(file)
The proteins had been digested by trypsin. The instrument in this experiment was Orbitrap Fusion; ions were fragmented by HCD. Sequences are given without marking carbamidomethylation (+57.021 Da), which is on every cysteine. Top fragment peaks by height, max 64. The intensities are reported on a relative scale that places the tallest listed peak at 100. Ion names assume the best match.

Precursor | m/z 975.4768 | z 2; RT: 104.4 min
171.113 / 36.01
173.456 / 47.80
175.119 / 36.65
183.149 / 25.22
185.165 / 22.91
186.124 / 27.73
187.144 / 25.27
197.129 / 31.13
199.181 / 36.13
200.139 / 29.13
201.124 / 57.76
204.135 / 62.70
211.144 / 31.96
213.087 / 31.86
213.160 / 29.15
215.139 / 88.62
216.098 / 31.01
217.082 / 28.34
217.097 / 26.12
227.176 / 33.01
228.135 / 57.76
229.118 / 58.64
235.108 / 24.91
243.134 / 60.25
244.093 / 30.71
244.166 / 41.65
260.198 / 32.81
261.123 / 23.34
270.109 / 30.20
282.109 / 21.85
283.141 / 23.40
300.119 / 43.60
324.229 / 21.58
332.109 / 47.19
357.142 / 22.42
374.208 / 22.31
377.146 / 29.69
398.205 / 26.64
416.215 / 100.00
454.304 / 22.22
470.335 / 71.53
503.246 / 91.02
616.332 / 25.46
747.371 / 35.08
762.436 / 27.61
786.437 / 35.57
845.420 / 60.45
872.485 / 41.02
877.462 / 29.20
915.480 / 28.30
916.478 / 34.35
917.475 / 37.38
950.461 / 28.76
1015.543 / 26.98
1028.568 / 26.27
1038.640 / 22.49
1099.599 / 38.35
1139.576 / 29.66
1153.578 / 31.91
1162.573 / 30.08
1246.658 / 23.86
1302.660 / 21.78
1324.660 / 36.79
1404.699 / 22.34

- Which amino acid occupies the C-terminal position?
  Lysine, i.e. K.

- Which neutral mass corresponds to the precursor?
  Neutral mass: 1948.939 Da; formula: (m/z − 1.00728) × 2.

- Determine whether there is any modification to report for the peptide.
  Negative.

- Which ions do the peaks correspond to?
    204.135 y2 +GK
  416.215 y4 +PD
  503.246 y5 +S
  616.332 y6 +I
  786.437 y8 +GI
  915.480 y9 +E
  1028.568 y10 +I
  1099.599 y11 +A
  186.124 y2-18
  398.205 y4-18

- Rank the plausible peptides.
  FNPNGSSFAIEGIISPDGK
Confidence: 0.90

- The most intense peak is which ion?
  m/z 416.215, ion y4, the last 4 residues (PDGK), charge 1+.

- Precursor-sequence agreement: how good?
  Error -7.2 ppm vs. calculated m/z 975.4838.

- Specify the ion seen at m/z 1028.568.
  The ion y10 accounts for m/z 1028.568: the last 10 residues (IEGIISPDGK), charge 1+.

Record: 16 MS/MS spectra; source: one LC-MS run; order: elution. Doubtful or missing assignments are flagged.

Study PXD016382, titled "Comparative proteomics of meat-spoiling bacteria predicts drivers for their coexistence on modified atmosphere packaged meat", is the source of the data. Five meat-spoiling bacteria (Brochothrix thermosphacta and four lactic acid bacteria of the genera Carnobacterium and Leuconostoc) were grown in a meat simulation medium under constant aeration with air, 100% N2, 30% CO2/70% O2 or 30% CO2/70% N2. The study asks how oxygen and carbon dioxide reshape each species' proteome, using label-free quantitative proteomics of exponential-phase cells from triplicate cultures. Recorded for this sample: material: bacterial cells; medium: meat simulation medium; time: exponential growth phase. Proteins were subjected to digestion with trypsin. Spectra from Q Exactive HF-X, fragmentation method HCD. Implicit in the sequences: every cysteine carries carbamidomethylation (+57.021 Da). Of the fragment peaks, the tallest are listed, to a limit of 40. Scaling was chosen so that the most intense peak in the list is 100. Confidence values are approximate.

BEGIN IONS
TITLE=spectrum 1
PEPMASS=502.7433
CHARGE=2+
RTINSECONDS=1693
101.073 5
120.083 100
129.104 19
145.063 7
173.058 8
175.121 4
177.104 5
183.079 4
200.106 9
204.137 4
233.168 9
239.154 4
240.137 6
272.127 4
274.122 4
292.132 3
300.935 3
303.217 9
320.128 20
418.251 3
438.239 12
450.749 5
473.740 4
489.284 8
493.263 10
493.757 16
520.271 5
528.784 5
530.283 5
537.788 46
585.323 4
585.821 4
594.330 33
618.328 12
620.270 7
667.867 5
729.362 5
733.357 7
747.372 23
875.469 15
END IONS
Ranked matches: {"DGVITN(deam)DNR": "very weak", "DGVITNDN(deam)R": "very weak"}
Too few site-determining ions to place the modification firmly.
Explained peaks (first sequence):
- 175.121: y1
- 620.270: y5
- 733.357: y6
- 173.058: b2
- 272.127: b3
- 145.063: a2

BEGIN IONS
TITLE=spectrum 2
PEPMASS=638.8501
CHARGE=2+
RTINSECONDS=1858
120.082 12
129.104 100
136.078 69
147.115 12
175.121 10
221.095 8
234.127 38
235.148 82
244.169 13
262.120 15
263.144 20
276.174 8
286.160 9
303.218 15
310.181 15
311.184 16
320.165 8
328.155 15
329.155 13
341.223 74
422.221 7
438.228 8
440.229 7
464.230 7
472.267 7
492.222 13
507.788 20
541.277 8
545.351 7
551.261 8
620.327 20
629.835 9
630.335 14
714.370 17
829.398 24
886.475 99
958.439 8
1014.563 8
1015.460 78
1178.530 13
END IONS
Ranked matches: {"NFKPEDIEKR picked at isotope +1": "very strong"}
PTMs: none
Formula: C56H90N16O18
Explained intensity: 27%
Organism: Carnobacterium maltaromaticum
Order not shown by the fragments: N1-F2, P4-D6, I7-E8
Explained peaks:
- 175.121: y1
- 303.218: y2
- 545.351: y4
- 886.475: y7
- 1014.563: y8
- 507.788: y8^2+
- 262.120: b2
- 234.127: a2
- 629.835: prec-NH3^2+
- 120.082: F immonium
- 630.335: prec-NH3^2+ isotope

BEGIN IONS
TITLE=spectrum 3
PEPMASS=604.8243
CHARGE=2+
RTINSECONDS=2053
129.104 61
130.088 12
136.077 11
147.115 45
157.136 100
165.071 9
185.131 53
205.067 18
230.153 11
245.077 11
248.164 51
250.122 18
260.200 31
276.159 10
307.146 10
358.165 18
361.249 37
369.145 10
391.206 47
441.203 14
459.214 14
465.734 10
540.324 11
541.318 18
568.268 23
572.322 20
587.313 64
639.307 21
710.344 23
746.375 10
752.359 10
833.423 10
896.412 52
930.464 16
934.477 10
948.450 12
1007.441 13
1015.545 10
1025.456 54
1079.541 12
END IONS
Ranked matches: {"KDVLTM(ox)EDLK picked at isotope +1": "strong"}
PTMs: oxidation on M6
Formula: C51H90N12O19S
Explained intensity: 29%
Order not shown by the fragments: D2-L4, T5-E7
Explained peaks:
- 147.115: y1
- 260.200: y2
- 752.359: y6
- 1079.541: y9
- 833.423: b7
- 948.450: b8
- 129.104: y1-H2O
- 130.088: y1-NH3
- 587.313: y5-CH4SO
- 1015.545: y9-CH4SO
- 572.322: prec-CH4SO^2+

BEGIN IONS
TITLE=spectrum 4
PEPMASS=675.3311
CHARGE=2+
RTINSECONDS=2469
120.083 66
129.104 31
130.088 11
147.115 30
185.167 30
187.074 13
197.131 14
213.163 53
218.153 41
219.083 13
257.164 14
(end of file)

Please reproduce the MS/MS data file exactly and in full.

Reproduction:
The proteins had been digested by trypsin. The instrument in this experiment was Orbitrap Fusion; ions were fragmented by HCD. Sequences are given without marking carbamidomethylation (+57.021 Da), which is on every cysteine. Top fragment peaks by height, max 64. The intensities are reported on a relative scale that places the tallest listed peak at 100. Ion names assume the best match.

Precursor | m/z 975.4768 | z 2; RT: 104.4 min
171.113 / 36.01
173.456 / 47.80
175.119 / 36.65
183.149 / 25.22
185.165 / 22.91
186.124 / 27.73
187.144 / 25.27
197.129 / 31.13
199.181 / 36.13
200.139 / 29.13
201.124 / 57.76
204.135 / 62.70
211.144 / 31.96
213.087 / 31.86
213.160 / 29.15
215.139 / 88.62
216.098 / 31.01
217.082 / 28.34
217.097 / 26.12
227.176 / 33.01
228.135 / 57.76
229.118 / 58.64
235.108 / 24.91
243.134 / 60.25
244.093 / 30.71
244.166 / 41.65
260.198 / 32.81
261.123 / 23.34
270.109 / 30.20
282.109 / 21.85
283.141 / 23.40
300.119 / 43.60
324.229 / 21.58
332.109 / 47.19
357.142 / 22.42
374.208 / 22.31
377.146 / 29.69
398.205 / 26.64
416.215 / 100.00
454.304 / 22.22
470.335 / 71.53
503.246 / 91.02
616.332 / 25.46
747.371 / 35.08
762.436 / 27.61
786.437 / 35.57
845.420 / 60.45
872.485 / 41.02
877.462 / 29.20
915.480 / 28.30
916.478 / 34.35
917.475 / 37.38
950.461 / 28.76
1015.543 / 26.98
1028.568 / 26.27
1038.640 / 22.49
1099.599 / 38.35
1139.576 / 29.66
1153.578 / 31.91
1162.573 / 30.08
1246.658 / 23.86
1302.660 / 21.78
1324.660 / 36.79
1404.699 / 22.34

- Which amino acid occupies the C-terminal position?
  Lysine, i.e. K.

- Which neutral mass corresponds to the precursor?
  Neutral mass: 1948.939 Da; formula: (m/z − 1.00728) × 2.

- Determine whether there is any modification to report for the peptide.
  Negative.

- Which ions do the peaks correspond to?
    204.135 y2 +GK
  416.215 y4 +PD
  503.246 y5 +S
  616.332 y6 +I
  786.437 y8 +GI
  915.480 y9 +E
  1028.568 y10 +I
  1099.599 y11 +A
  186.124 y2-18
  398.205 y4-18

- Rank the plausible peptides.
  FNPNGSSFAIEGIISPDGK
Confidence: 0.90

- The most intense peak is which ion?
  m/z 416.215, ion y4, the last 4 residues (PDGK), charge 1+.

- Precursor-sequence agreement: how good?
  Error -7.2 ppm vs. calculated m/z 975.4838.

- Specify the ion seen at m/z 1028.568.
  The ion y10 accounts for m/z 1028.568: the last 10 residues (IEGIISPDGK), charge 1+.

Record: 16 MS/MS spectra; source: one LC-MS run; order: elution. Doubtful or missing assignments are flagged.

Study PXD016382, titled "Comparative proteomics of meat-spoiling bacteria predicts drivers for their coexistence on modified atmosphere packaged meat", is the source of the data. Five meat-spoiling bacteria (Brochothrix thermosphacta and four lactic acid bacteria of the genera Carnobacterium and Leuconostoc) were grown in a meat simulation medium under constant aeration with air, 100% N2, 30% CO2/70% O2 or 30% CO2/70% N2. The study asks how oxygen and carbon dioxide reshape each species' proteome, using label-free quantitative proteomics of exponential-phase cells from triplicate cultures. Recorded for this sample: material: bacterial cells; medium: meat simulation medium; time: exponential growth phase. Proteins were subjected to digestion with trypsin. Spectra from Q Exactive HF-X, fragmentation method HCD. Implicit in the sequences: every cysteine carries carbamidomethylation (+57.021 Da). Of the fragment peaks, the tallest are listed, to a limit of 40. Scaling was chosen so that the most intense peak in the list is 100. Confidence values are approximate.

BEGIN IONS
TITLE=spectrum 1
PEPMASS=502.7433
CHARGE=2+
RTINSECONDS=1693
101.073 5
120.083 100
129.104 19
145.063 7
173.058 8
175.121 4
177.104 5
183.079 4
200.106 9
204.137 4
233.168 9
239.154 4
240.137 6
272.127 4
274.122 4
292.132 3
300.935 3
303.217 9
320.128 20
418.251 3
438.239 12
450.749 5
473.740 4
489.284 8
493.263 10
493.757 16
520.271 5
528.784 5
530.283 5
537.788 46
585.323 4
585.821 4
594.330 33
618.328 12
620.270 7
667.867 5
729.362 5
733.357 7
747.372 23
875.469 15
END IONS
Ranked matches: {"DGVITN(deam)DNR": "very weak", "DGVITNDN(deam)R": "very weak"}
Too few site-determining ions to place the modification firmly.
Explained peaks (first sequence):
- 175.121: y1
- 620.270: y5
- 733.357: y6
- 173.058: b2
- 272.127: b3
- 145.063: a2

BEGIN IONS
TITLE=spectrum 2
PEPMASS=638.8501
CHARGE=2+
RTINSECONDS=1858
120.082 12
129.104 100
136.078 69
147.115 12
175.121 10
221.095 8
234.127 38
235.148 82
244.169 13
262.120 15
263.144 20
276.174 8
286.160 9
303.218 15
310.181 15
311.184 16
320.165 8
328.155 15
329.155 13
341.223 74
422.221 7
438.228 8
440.229 7
464.230 7
472.267 7
492.222 13
507.788 20
541.277 8
545.351 7
551.261 8
620.327 20
629.835 9
630.335 14
714.370 17
829.398 24
886.475 99
958.439 8
1014.563 8
1015.460 78
1178.530 13
END IONS
Ranked matches: {"NFKPEDIEKR picked at isotope +1": "very strong"}
PTMs: none
Formula: C56H90N16O18
Explained intensity: 27%
Organism: Carnobacterium maltaromaticum
Order not shown by the fragments: N1-F2, P4-D6, I7-E8
Explained peaks:
- 175.121: y1
- 303.218: y2
- 545.351: y4
- 886.475: y7
- 1014.563: y8
- 507.788: y8^2+
- 262.120: b2
- 234.127: a2
- 629.835: prec-NH3^2+
- 120.082: F immonium
- 630.335: prec-NH3^2+ isotope

BEGIN IONS
TITLE=spectrum 3
PEPMASS=604.8243
CHARGE=2+
RTINSECONDS=2053
129.104 61
130.088 12
136.077 11
147.115 45
157.136 100
165.071 9
185.131 53
205.067 18
230.153 11
245.077 11
248.164 51
250.122 18
260.200 31
276.159 10
307.146 10
358.165 18
361.249 37
369.145 10
391.206 47
441.203 14
459.214 14
465.734 10
540.324 11
541.318 18
568.268 23
572.322 20
587.313 64
639.307 21
710.344 23
746.375 10
752.359 10
833.423 10
896.412 52
930.464 16
934.477 10
948.450 12
1007.441 13
1015.545 10
1025.456 54
1079.541 12
END IONS
Ranked matches: {"KDVLTM(ox)EDLK picked at isotope +1": "strong"}
PTMs: oxidation on M6
Formula: C51H90N12O19S
Explained intensity: 29%
Order not shown by the fragments: D2-L4, T5-E7
Explained peaks:
- 147.115: y1
- 260.200: y2
- 752.359: y6
- 1079.541: y9
- 833.423: b7
- 948.450: b8
- 129.104: y1-H2O
- 130.088: y1-NH3
- 587.313: y5-CH4SO
- 1015.545: y9-CH4SO
- 572.322: prec-CH4SO^2+

BEGIN IONS
TITLE=spectrum 4
PEPMASS=675.3311
CHARGE=2+
RTINSECONDS=2469
120.083 66
129.104 31
130.088 11
147.115 30
185.167 30
187.074 13
197.131 14
213.163 53
218.153 41
219.083 13
257.164 14